Could ‘virtual institutes’ boost academic research?

As more people discover e-Residency, more uses for e-Residency are being discovered.

The latest example comes from the UK where the Financial Times reports that academics are interested in creating ‘virtual institutes’ through e-Residency.

This concept is actually similar to the main motivation that people have for becoming an e-resident, which is the desire to create a location-independent company.

As remote working becomes increasingly normal, the organisations they work for are increasingly seeking a location-independent structure. This applies to academic researchers, just as much as startup teams, individual entrepreneurs and freelancers.

As the Financial Times notes, e-Residency is primarily aimed at location-independent entrepreneurs, but our growing community of e-residents keep finding new and innovative ways they can benefit from the scheme. You can read more of their stories on the e-Residency blog.

A virtual institute could help bring together the best talent from around the world and enable them to easily collaborate across borders.

E-Residency would provide the researchers with full access to Estonia’s advanced digital infrastructure, as well as a secure digital signature for authenticating themselves online and signing documents instantly. This arrangement would help minimise their administrative costs and hassle so that the team can focus on their passion instead of paperwork, no matter where in the world their team members are.

However, academics in the UK also have more specific concerns on their mind as Brexit approaches. As the Financial Times explains:

“The UK receives a disproportionate share of European research funding but fears are growing that researchers in other countries could turn their backs on collaborating with British-based academics now that the process of Brexit has begun.”

The idea of using e-Residency to create virtual institutes to mitigate these concerns was first raised by academics in the UK when the British-Estonian Chamber of Commerce organised a trade mission there last November.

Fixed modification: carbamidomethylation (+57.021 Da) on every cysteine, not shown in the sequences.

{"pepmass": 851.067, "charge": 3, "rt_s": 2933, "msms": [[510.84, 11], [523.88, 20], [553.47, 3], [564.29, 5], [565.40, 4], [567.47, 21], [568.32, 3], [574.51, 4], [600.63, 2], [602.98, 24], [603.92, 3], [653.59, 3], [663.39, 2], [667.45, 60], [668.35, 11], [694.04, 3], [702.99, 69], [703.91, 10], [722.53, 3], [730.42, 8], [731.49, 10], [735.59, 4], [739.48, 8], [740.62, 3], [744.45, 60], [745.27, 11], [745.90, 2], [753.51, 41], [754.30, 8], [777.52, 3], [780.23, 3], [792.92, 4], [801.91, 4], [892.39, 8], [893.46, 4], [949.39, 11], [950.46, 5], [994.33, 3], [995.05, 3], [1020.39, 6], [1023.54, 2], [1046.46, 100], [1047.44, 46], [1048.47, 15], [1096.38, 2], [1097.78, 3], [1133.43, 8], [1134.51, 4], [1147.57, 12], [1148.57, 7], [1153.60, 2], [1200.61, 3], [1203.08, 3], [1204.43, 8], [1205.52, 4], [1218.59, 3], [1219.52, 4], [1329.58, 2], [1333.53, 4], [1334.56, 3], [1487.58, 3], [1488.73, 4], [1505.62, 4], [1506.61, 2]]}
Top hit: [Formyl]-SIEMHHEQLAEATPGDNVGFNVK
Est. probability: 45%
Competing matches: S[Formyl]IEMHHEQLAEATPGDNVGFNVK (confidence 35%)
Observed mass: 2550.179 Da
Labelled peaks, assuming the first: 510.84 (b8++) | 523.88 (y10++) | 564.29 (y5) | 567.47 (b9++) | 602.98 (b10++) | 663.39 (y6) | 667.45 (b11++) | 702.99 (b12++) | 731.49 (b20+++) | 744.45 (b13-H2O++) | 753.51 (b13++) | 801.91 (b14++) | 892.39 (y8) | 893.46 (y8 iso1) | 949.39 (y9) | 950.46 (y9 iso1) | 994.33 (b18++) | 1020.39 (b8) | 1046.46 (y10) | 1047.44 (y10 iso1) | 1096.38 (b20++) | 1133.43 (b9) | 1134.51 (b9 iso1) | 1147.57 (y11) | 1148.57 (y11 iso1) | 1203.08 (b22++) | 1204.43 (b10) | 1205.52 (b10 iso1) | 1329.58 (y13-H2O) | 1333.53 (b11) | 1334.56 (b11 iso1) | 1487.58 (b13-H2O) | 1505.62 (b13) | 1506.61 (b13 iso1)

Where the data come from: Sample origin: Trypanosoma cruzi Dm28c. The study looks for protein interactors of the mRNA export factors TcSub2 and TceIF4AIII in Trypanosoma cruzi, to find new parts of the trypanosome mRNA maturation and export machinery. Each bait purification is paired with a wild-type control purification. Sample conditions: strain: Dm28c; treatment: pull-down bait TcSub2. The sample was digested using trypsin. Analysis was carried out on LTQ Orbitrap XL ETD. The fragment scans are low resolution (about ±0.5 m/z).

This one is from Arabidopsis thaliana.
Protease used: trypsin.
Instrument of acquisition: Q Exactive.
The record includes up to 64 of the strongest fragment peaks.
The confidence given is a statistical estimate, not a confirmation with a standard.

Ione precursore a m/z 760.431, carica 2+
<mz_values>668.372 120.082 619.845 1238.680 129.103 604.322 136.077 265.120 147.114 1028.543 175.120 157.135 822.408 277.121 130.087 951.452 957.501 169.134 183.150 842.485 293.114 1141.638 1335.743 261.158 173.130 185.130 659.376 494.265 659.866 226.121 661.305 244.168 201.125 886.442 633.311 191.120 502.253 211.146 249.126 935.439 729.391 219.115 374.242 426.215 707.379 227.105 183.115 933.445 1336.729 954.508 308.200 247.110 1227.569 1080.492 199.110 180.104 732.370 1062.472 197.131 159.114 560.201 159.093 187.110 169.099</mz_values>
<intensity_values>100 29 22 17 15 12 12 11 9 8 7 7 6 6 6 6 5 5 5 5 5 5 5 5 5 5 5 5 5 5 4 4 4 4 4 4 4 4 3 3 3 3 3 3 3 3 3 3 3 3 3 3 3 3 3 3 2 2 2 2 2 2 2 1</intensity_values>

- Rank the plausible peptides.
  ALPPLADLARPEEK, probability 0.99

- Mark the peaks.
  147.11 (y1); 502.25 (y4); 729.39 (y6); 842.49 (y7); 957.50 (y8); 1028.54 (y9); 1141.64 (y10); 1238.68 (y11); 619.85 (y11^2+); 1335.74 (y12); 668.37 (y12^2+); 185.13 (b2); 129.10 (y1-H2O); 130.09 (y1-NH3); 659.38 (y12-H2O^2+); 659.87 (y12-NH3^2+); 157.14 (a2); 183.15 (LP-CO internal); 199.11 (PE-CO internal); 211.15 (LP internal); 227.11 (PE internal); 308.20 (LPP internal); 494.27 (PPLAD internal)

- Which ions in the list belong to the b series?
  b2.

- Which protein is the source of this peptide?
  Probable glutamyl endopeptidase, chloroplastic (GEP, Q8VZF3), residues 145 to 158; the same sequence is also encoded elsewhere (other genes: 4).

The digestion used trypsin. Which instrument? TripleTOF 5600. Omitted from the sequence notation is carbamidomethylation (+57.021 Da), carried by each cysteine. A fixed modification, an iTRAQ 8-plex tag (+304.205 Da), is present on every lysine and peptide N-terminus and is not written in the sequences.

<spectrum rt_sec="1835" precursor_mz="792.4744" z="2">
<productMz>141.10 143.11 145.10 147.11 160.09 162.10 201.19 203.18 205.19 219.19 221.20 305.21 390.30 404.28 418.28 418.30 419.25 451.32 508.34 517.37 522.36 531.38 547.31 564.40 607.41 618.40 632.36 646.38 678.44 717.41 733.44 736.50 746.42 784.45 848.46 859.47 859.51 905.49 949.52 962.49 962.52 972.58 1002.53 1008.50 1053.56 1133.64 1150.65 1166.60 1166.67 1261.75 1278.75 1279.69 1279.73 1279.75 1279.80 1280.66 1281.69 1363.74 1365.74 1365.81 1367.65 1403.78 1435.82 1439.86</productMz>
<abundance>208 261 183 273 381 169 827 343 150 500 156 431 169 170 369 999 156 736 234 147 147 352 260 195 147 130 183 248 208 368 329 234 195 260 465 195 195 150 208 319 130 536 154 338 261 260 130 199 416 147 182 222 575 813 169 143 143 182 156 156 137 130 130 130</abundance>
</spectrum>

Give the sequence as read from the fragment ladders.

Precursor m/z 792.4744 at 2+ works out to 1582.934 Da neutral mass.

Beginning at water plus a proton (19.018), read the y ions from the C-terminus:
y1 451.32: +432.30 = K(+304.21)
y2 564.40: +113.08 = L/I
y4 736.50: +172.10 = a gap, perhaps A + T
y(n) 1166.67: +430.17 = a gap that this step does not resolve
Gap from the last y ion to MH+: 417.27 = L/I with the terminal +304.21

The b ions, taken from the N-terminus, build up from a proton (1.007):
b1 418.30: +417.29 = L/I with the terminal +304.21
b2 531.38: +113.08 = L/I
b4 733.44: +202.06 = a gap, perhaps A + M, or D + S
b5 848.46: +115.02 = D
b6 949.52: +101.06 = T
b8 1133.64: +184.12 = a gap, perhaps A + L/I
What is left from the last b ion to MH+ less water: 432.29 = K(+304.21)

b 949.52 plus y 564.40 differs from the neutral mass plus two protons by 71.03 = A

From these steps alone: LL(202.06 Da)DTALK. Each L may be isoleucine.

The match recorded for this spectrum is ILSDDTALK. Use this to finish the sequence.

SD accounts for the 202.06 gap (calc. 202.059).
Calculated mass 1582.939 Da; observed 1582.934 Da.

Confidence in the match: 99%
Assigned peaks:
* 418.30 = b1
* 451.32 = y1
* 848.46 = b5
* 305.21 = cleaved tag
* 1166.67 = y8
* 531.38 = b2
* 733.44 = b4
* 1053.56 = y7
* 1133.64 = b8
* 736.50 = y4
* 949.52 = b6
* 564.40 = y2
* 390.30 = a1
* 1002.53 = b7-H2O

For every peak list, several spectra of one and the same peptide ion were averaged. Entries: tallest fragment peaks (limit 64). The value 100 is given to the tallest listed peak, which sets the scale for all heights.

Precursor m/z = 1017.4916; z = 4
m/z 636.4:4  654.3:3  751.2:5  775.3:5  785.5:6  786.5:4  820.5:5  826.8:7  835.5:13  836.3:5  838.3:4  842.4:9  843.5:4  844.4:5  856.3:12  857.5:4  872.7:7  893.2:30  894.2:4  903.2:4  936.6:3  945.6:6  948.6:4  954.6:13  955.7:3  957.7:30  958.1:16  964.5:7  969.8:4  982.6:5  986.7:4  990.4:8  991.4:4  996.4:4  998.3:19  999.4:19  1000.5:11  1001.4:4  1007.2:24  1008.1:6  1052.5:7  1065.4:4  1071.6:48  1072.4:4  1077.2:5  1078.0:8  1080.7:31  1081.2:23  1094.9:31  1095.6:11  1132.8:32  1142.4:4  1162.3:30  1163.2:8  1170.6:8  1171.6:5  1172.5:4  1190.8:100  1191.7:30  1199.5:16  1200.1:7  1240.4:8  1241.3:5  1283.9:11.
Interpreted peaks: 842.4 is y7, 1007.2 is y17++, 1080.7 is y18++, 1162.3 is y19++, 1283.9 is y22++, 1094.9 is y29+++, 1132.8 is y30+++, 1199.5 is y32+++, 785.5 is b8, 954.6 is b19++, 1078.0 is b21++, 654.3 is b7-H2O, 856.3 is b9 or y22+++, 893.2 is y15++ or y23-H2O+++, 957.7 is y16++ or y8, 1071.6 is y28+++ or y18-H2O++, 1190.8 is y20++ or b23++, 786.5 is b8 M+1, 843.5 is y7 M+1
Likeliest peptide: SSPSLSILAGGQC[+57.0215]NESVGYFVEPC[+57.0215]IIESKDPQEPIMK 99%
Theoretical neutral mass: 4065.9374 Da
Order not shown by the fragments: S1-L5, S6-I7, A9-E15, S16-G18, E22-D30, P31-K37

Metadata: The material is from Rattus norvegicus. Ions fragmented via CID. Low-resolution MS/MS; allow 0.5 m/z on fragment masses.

It sounds paradoxical, but even a location-independent organisation has to be registered somewhere. Estonia is inside the EU so access to the EU’s business environment — or academic environment in this case — is another major advantage of e-Residency.

A virtual institute established through e-Residency would be based in the EU so understanding how this could affect access to EU funding is a key area of interest.

We should start with the disclaimer that we have no influence over who receives EU funding and simply being an e-resident is not going to have any effect on an application. An organisation that is physically outside of the EU is unlikely to be treated more favourably when applying for EU funding because it is digitally based inside the EU.

However, the situation facing academics and others in the business world is often more complex and reflects the increasingly global nature of work around the world. E-residents don’t have to physically work in Estonia or elsewhere in the EU, but for many their work does create value here, which would then help their application for funding.

Many UK-based academics, for example, do currently work across the EU with colleagues and partners, as well as financiers. An EU-based institute may be more appropriate for them already, even if many of their team members are in the UK, so e-Residency enables them to continue that arrangement after Brexit with minimal disruption.

In any case, we believe e-Residency opens up even greater opportunities than the possibility of accessing more funding. Even for Brits, the benefits are bigger than Brexit.

Location-independence is changing the nature of work around the world and we believe that establishing a company (or research institute) in Estonia through e-Residency provides the most transparent and hassle-free solution to take advantage of this change.

The irony is that the internet was created by academics through international collaboration. We now want to invite them to join our digital nation so they can do even greater work.

Read the original article in the Financial Times here or apply for e-Residency here.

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